• BEST IN STATE—Senior Courtney Schoen Lewis was named Best PR Student in Utah. Story
  • CROWBAR—Athletes compete in annual Crowbar backcountry race in Logan Canyon. CHRISTIAN HATAHWAY
  • HINDU FESTIVAL—Hundreds of Hindus and friends gather for annual Holi Festival of Colors in Spanish Fork. DANA IVINS
  • RAINBOW CELEBRATION—Holi celebrants joyfully paint themselves at Hindu festival. DANA IVINS
  • HUT! HUT! HUT!—ROTC teams compete in Ranger Challenge at Camp Williams. ALISON OSTLER. Story
  • SNOWBARD JAM—Boarders show their stuff on the Quad during Entrepreneur Week. CASSIDEE J. CLINE. Story
  • SNOWBOARD TRICKS as hotdoggers show off on the Quad during Entrepreneur Week. CASSIDEE J. CLINE. Story
  • WINTER A and the American flag over a snowy USU campus. WHITNEY PETERSON
  • QUADVIEW—A springtime view of the USU Quad and Old Main from atop the business building.
  • PRESS CONFERENCE—USU President Stan Albrecht briefing journalism students. CHRIS ROMRIELL. Story
  • HIGH-HEELIN’ IT—Men in high heels and their female supporters walk a mile to protest sex abuse. TY ROGERS
  • ELK PICNIC—Elk and humans mingle at the winter refuge at Blacksmith Fork's Hardware Ranch. CARESA ALEXANDER. Story

Slamdance—the ‘other festival’ offers good vibes and good films

February 9th, 2015 Posted in Arts and Life

By Noelle Johansen

PARK CITY—If the Sundance Film Festival isn’t independent enough for you, the concurrent Slamdance Film Festival should do the trick. Slamdance, a festival for and by filmmakers, is like the friendly kid sibling to Sundance—less pretentious, more approachable.

MV5BMTk4NDY0ODkyNF5BMl5BanBnXkFtZTgwOTg2MzYwNDE@._V1_SY317_CR0,0,214,317_AL_Case in point: While Sundance redefined Jesus Christ’s persona in “Last Days in the Desert,” Slamdance showcased “Bloodsucking Bastards,” a comedy resembling “Shawn of the Dead” with vampires in lieu of zombies.

Movie snob or not, you might find “Bloodsucking Bastards”—directed by Brian James O’Connell and starring Fran Kranz, Pedro Pascal and Yvette Yates—well written and hilarious. The premise itself—a lowlife employee begins noticing increasingly suspicious, undead activity in and beyond his cubicle—is perfectly absurd. The dialogue is quotable and the characters have quirky traits that make them seem real.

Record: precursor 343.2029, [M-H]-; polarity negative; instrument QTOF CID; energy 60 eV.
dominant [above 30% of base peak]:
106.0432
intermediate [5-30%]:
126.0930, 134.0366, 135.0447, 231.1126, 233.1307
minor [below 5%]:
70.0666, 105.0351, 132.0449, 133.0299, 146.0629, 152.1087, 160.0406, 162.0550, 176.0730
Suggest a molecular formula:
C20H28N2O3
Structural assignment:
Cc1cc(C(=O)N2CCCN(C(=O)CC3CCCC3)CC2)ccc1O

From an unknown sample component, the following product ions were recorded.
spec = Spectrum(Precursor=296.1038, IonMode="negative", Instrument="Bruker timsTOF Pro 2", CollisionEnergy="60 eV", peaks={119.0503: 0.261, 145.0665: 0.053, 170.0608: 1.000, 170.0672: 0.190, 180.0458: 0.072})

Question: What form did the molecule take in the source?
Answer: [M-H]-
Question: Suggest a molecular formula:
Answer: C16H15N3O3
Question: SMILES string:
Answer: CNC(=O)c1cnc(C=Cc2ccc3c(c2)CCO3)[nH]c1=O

In the midst of a fake blood-splattered climax (no spoilers, no worries), two coworkers, one turned vampire and one still human, discuss the pros and cons of one killing the other and vice versa, all the while nonchalantly tossing vending machine snacks back and forth.

At the premiere of another film, psychological thriller “They Look Like People” (director Perry Blackshear, starring MacLeod Andrews, Evan Dumouchel and Margaret Ying), the familial vibes of Slamdance thrived. Some of us sat in the aisle of a small theatre room during the film, trying not to be spooked by the dark, and the empty space around us. The story follows two longtime friends, one of whom begins to notice unnerving, demonic changes in the people around him. The result is terrifying, and also surprisingly meaningful.

When it ended, members of the audience hugged and congratulated each other, as if the entire group was made of close friends. Maybe they knew each other from college, as the director and actors of “They Look Like People” did. Or, maybe they all bonded at the roaring Slamdance opening night party two days prior.

Either way, everyone was friendly and relaxed, with none of the celebrity-stalking haze that can be seen in the eyes of nearly everyone on the streets of Park City during Sundance. Because all the Slamdance films are screened in the same building, there is little chaos involved in getting from one screening to the next.

The 2015 festival guide boasts that the likes of Christopher Nolan and other directors got their starts at Slamdance. And so, hipster cinephiles can rest assured that as Sundance becomes ever more mainstream, Slamdance still screens it before it was cool.

TP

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